A Lawsuit No One Wants to File
The worst thing a parent can imagine is harm coming to their child—be that serious injury or even death. Indeed, even people without children cringe at the thought of a little one’s suffering.
Unfortunately, in the world we live in, the most vulnerable among us are not shielded from injury and accident. As such, the law has remedies for parents that they wish they never would have needed—financial compensation for the injury, disability, or death of their child.
Damages: A Primer
In any discussion of personal injury or wrongful death cases, it is necessary to address the two primary distinctions in American law regarding damages.
The first distinction is between punitive and compensatory damages. Punitive damages are intended to punish bad behavior by a defendant who is found liable for an injury or death and so deter that behavior in the future to protect others. Compensatory damages put a dollar amount on injuries and suffering in an attempt to make a one-to-one restoration for time, money, and physical abilities lost. Massachusetts only recognizes compensatory damages, so achieving a full and accurate valuation of a victim’s losses is very important.
The second distinction is between economic and non-economic damages. Economic damages come with a price tag; they may be hospital bills, home-healthcare charges, bills for wheelchairs or other adaptive devices, and more. Non-economic damages attempt to give a dollar value for pain and suffering, including loss of enjoyment of life, disfigurement, disability, and mental anguish. Non-economic damages are harder to valuate and harder to prove in a court.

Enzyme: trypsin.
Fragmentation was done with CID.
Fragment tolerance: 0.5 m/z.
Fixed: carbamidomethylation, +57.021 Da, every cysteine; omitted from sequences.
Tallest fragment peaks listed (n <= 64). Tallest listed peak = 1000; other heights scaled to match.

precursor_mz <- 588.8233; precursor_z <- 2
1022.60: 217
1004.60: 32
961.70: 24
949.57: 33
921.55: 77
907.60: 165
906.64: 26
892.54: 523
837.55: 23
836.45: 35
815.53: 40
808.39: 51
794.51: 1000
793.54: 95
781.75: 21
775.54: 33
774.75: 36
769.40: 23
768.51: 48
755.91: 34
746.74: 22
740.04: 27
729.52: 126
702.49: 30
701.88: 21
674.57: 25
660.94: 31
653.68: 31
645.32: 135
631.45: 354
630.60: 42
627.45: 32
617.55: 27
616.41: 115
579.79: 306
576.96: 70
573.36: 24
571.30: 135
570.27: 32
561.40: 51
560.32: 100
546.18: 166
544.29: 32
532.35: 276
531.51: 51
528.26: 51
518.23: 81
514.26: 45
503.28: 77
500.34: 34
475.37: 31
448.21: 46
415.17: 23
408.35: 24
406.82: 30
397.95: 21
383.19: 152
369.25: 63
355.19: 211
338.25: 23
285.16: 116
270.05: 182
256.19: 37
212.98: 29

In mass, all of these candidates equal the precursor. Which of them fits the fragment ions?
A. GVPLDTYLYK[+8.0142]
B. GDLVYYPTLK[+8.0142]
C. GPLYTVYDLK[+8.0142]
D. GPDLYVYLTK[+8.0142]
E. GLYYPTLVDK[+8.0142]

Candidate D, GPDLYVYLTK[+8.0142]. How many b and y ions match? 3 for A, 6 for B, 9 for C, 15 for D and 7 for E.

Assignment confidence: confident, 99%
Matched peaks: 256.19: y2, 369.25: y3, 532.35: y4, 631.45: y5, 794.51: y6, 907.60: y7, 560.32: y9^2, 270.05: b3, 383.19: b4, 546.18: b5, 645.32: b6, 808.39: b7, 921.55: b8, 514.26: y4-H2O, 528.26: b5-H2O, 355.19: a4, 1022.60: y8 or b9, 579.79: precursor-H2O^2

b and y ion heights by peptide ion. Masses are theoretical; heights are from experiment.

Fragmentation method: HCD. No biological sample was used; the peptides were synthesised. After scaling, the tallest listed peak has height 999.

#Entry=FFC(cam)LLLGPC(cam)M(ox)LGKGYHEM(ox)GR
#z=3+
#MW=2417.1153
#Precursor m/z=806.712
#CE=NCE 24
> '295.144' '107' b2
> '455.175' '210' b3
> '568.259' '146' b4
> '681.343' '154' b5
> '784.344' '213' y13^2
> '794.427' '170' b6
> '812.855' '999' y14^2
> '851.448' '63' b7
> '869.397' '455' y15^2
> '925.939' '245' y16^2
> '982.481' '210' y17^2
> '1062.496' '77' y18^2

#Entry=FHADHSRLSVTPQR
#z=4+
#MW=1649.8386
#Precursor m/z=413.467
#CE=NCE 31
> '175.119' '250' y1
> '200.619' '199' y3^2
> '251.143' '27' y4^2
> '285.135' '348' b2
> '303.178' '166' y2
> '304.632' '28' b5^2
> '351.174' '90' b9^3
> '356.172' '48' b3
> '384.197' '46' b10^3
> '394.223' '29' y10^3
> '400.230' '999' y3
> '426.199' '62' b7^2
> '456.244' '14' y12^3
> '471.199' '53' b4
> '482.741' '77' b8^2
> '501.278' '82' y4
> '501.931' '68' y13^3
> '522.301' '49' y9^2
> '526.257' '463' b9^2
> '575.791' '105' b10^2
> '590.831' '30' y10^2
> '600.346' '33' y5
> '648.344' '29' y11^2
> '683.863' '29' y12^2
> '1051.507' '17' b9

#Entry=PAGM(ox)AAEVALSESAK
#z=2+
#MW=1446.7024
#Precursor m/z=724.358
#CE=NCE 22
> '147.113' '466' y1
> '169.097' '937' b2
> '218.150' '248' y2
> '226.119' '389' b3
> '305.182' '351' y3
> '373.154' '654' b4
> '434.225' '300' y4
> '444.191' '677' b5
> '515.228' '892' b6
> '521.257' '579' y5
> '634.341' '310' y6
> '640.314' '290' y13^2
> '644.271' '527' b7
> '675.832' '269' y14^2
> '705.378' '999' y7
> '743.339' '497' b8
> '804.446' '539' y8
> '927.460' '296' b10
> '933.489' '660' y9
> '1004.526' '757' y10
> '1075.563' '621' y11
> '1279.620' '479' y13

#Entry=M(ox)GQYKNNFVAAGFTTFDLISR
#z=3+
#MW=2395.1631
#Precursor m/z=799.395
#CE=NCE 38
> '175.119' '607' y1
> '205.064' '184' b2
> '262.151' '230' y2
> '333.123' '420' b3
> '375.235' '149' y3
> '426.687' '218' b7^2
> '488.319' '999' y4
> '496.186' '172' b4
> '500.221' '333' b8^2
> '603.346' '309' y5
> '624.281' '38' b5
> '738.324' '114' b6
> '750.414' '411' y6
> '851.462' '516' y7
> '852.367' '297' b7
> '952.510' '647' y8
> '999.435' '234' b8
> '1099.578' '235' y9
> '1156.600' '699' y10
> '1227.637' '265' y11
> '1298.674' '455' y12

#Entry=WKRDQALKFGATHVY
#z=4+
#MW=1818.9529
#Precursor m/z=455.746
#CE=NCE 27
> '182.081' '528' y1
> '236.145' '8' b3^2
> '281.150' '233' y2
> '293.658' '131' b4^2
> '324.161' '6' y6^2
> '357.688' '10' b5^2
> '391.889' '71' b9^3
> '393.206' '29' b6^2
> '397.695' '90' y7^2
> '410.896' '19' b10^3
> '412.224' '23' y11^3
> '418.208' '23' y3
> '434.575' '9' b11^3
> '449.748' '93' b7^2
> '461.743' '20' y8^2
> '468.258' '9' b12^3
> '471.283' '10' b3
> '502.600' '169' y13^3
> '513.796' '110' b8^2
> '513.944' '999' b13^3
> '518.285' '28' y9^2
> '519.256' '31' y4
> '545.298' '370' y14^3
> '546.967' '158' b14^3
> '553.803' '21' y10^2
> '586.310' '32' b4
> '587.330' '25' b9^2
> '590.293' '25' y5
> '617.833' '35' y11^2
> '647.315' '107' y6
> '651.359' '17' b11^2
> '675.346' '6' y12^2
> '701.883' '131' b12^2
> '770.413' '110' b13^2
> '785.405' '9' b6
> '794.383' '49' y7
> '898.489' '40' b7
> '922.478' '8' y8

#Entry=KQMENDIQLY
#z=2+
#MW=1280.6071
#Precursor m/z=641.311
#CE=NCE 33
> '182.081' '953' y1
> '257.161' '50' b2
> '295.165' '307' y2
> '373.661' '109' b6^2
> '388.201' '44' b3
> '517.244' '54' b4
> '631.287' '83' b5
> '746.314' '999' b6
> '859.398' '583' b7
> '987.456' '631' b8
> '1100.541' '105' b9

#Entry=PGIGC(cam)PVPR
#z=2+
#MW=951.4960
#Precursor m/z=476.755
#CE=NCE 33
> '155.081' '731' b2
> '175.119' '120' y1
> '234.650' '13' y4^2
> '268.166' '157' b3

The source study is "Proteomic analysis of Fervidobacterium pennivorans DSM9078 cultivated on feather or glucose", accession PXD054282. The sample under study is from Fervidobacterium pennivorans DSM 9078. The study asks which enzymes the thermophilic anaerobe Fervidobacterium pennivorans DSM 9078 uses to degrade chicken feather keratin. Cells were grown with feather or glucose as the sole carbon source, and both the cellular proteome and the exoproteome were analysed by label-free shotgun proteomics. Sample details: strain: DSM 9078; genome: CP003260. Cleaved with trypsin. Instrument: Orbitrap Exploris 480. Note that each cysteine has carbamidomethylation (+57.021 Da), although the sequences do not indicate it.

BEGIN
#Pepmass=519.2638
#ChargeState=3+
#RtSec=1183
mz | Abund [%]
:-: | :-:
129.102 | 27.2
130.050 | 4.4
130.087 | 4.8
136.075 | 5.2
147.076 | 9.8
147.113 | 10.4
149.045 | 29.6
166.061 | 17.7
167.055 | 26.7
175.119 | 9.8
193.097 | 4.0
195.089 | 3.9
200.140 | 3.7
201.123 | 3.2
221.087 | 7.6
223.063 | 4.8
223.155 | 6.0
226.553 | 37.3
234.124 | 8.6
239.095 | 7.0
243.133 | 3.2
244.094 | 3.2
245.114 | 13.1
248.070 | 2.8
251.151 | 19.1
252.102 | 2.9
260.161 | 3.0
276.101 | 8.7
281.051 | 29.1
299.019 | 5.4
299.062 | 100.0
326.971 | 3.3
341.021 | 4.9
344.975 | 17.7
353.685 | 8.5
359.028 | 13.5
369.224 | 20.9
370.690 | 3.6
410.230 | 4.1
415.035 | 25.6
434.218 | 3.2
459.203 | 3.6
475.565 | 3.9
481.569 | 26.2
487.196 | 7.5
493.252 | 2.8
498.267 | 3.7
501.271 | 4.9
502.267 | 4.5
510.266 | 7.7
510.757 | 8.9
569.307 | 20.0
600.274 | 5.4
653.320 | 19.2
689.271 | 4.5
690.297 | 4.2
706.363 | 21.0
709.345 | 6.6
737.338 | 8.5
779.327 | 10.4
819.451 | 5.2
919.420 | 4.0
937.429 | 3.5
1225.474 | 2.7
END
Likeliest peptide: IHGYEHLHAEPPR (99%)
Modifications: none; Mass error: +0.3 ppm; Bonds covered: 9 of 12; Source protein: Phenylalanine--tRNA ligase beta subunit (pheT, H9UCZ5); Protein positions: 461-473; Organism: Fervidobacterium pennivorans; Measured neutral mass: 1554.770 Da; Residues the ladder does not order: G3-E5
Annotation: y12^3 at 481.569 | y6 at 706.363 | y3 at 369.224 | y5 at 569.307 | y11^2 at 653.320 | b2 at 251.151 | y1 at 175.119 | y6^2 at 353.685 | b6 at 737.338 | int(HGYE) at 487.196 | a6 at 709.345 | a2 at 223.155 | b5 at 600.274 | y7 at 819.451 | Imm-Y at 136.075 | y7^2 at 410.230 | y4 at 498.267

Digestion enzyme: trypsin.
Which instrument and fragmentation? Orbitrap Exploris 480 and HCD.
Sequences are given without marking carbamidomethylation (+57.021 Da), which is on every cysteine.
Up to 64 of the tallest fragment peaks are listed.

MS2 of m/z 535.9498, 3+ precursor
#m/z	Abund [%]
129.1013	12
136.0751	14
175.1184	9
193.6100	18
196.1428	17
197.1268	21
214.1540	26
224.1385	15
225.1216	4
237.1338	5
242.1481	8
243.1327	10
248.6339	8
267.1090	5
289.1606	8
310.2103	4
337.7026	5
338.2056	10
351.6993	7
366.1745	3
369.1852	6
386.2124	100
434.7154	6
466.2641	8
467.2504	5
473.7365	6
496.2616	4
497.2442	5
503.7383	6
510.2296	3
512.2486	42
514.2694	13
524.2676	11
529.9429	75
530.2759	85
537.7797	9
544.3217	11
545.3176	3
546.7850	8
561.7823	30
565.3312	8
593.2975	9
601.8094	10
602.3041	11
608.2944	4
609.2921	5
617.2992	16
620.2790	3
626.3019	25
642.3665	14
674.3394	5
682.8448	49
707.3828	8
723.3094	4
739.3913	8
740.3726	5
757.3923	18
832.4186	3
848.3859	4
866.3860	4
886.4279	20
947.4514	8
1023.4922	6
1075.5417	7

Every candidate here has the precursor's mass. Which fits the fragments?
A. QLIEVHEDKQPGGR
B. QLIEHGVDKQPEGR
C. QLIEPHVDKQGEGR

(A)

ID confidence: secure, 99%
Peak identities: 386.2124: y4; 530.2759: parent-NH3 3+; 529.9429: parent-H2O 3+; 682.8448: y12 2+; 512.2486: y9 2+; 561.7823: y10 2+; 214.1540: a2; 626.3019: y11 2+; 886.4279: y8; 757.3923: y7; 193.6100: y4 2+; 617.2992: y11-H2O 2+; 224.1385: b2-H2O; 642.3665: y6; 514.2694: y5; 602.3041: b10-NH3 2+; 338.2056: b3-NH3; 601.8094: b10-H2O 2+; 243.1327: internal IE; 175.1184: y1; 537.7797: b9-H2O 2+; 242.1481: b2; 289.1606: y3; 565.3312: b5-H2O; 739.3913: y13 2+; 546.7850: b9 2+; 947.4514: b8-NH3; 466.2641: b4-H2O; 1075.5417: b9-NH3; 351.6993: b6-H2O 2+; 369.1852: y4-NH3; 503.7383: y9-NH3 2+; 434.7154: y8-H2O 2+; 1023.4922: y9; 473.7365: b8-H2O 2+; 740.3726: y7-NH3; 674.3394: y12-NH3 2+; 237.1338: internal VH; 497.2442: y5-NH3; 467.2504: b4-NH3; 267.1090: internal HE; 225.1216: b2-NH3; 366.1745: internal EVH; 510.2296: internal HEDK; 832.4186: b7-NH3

Suing on Behalf of a Child
Children cannot sue on their own behalf until they reach the age of eighteen. As such, a parent may sue on behalf of the child so long as the suit and settlement are in the child’s interest. Additional protections are in place—namely, additional judicial review—in cases filed on behalf of minors that feature personal injury claims of more than $10, 000. This is to ensure that a settlement’s funds are protected for the minor’s benefit and future use. Parents must petition a judge to approve their child’s settlement.
Settlement Structures and Structured Settlements
Because additional safeguards are in place for child plaintiffs, it is unusual for settlements to be given as a lump sum.
Structured settlements, in which an insurance company pays on a schedule, are very common. They are designed to provide tax-free income specifically for covering medical expenses caused by an injury.
A settlement may be put into a trust, managed by a fiduciary third-party, so that the funds will be safe and well-managed until the child plaintiff comes of age.
Though not as common as structured settlements or trusts, a guardianship account allows the court to provide funds to the child plaintiff’s parent or guardian for medical expenses until the child becomes an adult.
Difficult Times Call for Superior Representation
The legal process, even under the best circumstances, can be stressful, frightening, and confusing. When coping with the injury or death of a child, this stress is greatly magnified.
We understand that this is the worst time in your life, that you would rather be in any other situation—and we want to help you get through it. If your child has suffered a severe personal injury, please contact our office for a free case evaluation to learn your rights, your options, and the potential value of your case.